Sacajawea has many things to teach us from her incredible, adventurous path.

Caring Heart of a Warrior

Scene Description from Sacajawea, The Windcatcher:
Just as the explorers reach the confluence of the Snake and Columbia Rivers, they are awed by a massive flock of sandhill cranes thundering through the clouds. Captain Clark takes aim from his canoe, shooting a huge crane from the sky. Seaman, Lewis’ black Newfoundland, jumps from the boat to retrieve the bird.

What is she thinking cropWithin moments, screaming and wailing rise from an abandoned village nearby. The men on shore run toward the huts where a group of Snake women and children huddle together – they are terrified that the bird was killed in flight by a loud, unfamiliar blast. They believe the white men will kill them, too.

The captains call Sacajawea to come, and without pause, she enters the hut. She speaks to the women and children with care in her Shoshone language, which is close to the Snake words, and everyone is calmed…

There are so many examples of Sacajawea’s depth-of-character depicted in the screenplay, Sacajawea, The Windcatcher. She never allowed a judgment of color, creed or religion to keep her true heart from being free as she walked the expedition. This scene with the frightened women and children in the abandoned village shows us her true spirit.

sketch WOMEN
Otter Woman and Sacajawea – Concept Artwork by Marcia K. Moore

At this point, the explorers had already encountered many people and dangers along the way. They had seen her caring warrior spirit multiple times and the soldiers had built great respect for Sacajawea. This scene shows how they counted on the peacemaker she embodied. Indeed, she was a bridge for them in their time, and her spiritual story is a bridge for us, in ours. We, as One People, are awakening to hear.

ONWARD!
Spirit Wind

#warriorwomanspirit

Power in Diversity

Scene Description from Sacajawea, The Windcatcher:  As the story of Sacajawea unfolds across this harrowing trek, we get to know the characters. Their spirits and energies move together with surprising unity, despite the circumstances. They are an uncommon and diverse group considering it is 1805, when African Americans and Native Americans are treated as slaves and many of the soldiers are of “mixed blood.” Yet, there is something compelling about this snapshot-in-time and the adventure they find themselves in, together.

Explorers and Native Americans

Instead of focusing on a particular scene, we are embracing the relationship between three unlikely counterparts: Sacajawea, Captain Clark and Clark’s black slave, York. Life’s journey for Sacajawea and York mirror one another as they know what it is like to be abused, sold or traded at a white man’s whim. In their diversity, their relationship is powerful because they have seen much pain, yet they are both compassionate and caring to all, no matter what their race or status.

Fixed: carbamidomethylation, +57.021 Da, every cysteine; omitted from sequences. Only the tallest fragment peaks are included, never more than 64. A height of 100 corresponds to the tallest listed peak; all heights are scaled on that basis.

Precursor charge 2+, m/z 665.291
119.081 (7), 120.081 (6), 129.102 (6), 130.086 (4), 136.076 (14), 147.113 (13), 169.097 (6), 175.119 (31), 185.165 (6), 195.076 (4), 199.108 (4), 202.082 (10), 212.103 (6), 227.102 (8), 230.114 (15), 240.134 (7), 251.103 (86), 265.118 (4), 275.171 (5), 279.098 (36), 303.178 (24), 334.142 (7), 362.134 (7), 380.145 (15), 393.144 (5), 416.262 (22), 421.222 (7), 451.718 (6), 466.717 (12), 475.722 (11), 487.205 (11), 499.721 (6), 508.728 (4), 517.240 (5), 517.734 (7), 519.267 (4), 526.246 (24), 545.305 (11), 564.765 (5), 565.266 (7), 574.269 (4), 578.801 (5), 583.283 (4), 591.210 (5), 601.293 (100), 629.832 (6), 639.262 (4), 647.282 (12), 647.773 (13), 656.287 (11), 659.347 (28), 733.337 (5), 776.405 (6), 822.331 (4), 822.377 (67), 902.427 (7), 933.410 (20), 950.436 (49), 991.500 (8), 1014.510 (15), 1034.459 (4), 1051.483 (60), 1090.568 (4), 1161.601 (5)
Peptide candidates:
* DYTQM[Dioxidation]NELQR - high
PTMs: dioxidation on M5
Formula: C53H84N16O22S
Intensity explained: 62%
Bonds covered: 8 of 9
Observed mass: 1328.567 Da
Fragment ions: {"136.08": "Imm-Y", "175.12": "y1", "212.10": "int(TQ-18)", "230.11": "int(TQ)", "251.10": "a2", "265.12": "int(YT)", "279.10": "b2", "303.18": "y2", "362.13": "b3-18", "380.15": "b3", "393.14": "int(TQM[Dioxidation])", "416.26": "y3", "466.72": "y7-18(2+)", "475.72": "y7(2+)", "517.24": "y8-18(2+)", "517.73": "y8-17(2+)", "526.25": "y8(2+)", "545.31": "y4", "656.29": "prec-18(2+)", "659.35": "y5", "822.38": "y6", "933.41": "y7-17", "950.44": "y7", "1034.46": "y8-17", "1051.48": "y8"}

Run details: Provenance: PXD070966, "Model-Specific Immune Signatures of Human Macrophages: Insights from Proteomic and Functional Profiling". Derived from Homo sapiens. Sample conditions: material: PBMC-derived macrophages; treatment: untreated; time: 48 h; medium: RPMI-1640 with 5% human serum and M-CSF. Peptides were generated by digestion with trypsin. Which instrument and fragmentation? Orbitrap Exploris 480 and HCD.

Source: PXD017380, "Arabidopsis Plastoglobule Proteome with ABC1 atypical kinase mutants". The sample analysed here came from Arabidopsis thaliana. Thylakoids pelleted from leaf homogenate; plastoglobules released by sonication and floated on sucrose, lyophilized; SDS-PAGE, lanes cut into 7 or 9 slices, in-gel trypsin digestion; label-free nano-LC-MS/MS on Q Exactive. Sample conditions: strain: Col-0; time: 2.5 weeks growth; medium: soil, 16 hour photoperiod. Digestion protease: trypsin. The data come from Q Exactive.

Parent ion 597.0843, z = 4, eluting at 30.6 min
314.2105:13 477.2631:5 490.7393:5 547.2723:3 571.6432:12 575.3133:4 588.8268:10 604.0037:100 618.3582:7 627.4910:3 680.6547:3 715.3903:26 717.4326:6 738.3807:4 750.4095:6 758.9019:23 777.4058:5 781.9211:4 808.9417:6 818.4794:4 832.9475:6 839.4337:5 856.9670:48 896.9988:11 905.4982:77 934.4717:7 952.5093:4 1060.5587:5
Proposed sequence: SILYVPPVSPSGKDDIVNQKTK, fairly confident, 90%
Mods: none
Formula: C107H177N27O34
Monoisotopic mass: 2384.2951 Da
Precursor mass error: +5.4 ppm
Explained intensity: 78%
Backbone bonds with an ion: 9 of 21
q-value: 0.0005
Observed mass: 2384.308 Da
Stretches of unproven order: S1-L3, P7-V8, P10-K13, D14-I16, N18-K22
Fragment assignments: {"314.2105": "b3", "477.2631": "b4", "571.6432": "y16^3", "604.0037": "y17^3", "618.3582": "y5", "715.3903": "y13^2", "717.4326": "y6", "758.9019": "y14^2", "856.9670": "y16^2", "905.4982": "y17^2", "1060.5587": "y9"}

Sacajawea is a peacemaker and a guide. By finding wild foods and medicinal plants, she cares for them all. Clark is Sacajawea’s protector on several occasions, and York helps her in many ways, especially with her child. York is also Captain Clark’s protector, and Clark trusts him, maybe for the first time in his life, to carry a gun and scout alone to assure the safety of the group. There is great respect between them all and we see it play out even past the end of the journey…

We can learn much from the Corps of Discovery. Certainly, the literal lessons of survival and pursuit, driven by a will to live and the courage to make it over the ominous mountains. But, the character snapshot captured in the Sacajawea film, has so many more implications to who we are as Spiritual Beings.

If this small group of diverse individuals can move beyond their prejudice and ignorance of the time period, even for just a little while, and come together for incredible success, then we absolutely know acceptance of diversity has the power to change the world.

It is our fervent hope that those watching this majestic film one day, will embrace something that goes beyond the literal, something that is not defined by the frail mind of opinion and judgment. But, instead, that we all will recognize the infinite vibration and energy that is already here, waiting for us to AWAKEN, calling for us to come together. Indeed, believing in who we really are and showing us the way – if we will just embrace it and listen.

“An individual has not started living until he can rise above the narrow confines of his individualistic concerns to the broader concerns of all humanity.”—Martin Luther King, Jr.